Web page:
Not Friends: Singapore’s top cop ‘not involved’ in former associate’s case against maid

From left, Liew Mun Leong, Parti Liyani and Lucien Wong. Images: Changi Airport, Giving.sg, Attorney-General’s Chambers
From left, Liew Mun Leong, Parti Liyani and Lucien Wong. Images: Changi Airport, Giving.sg, Attorney-General’s Chambers

Singapore’s attorney general was not involved in the prosecution of a domestic helper accused by a former business associate of theft, the Attorney-General’s Chambers said today in response to questions about their relationship.

Attorney General Lucien Wong, who once worked in the same real estate venture with Changi Airport Group chairman Liew Mun Leong, sought to dispel perceptions of conflicting interests in pursuing Liew’s theft case against Parti Liyani after her conviction was overturned Friday, saying in a carefully worded statement the case “did not require” his attention.

“Neither Lucien Wong nor the Deputy Attorneys-General … were involved in any prosecutorial decisions regarding the charges brought in PP v Parti Liyani,” his office said in a statement. “This case was among those routinely handled … which did not require the involvement of the [Attorney-General] or the [Deputy Attorneys-Generals].”

Law firm says it ‘only played a very small part’ in surprise acquittal of Changi Airport chief’s ex-maid

His office’s handling of the case is now under internal review. 

In his ruling acquitting Liyani, high court judge Chan Seng Onn said Liew and his family had an “improper motive” for accusing their former maid and determined the prosecution had failed to prove its case. According to the case file, the Liews went to the police after Liyani, 46 of Indonesia, threatened to report them to labor officials for making her clean properties belonging to their son.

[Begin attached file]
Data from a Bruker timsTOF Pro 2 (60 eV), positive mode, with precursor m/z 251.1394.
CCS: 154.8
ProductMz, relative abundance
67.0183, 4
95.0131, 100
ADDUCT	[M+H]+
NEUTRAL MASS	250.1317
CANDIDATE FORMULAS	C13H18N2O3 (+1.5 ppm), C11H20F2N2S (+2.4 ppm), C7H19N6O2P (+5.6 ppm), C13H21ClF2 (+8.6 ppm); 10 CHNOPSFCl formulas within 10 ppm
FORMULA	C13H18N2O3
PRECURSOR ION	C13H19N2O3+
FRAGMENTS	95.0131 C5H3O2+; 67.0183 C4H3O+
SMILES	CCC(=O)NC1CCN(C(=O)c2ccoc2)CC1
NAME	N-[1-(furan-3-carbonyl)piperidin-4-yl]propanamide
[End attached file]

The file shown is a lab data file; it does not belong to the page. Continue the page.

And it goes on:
Her 2019 conviction on four theft counts involving S$34,000 worth of items was vacated, and a single remaining count involving other items, including EZ-Link cards, was overturned Tuesday.

Questions have emerged over the relationship between Wong and Liew. Before Wong became Singapore’s top cop in 2017, he served on the board of real estate company CapitaLand, where Liew was president and CEO. 

His appointment to attorney general came months after Liew filed his case against Liyani. 

Despite that relationship, the two “did not have a personal relationship,” Wong’s office said, “and this continues today.”

It added that Wong on Saturday recused himself from his office’s review of the case for “personal reasons.” Deputy Attorney-General Hri Kumar Nair is leading the review instead. 

One person questioning that relationship was People’s Voice Party founder Lim Tean.

“For public confidence to be maintained in our criminal justice system, no whiff of any conflict of interest can be tolerated,” he said yesterday.

The Attorney-General’s Chambers said that it was looking into the case’s handling to assess whether further action was required.

“[The judge’s] findings do raise questions which warrant further investigations,” the chambers said Sunday in response to the high court’s decision.  

Liew joined CapitaLand in 1996 and became president and CEO in 2000, the same year Wong sat on its board of directors. Liew resigned in 2012, three years after he was appointed chairman of Changi Airport Group.

The case between the helper and the wealthy Liew family drew attention to the hard work of migrant worker activists and pro-bono lawyer Anil Balchandani, who won praise from the judge for scrutinizing more than 100 pieces of evidence and making persuasive arguments. 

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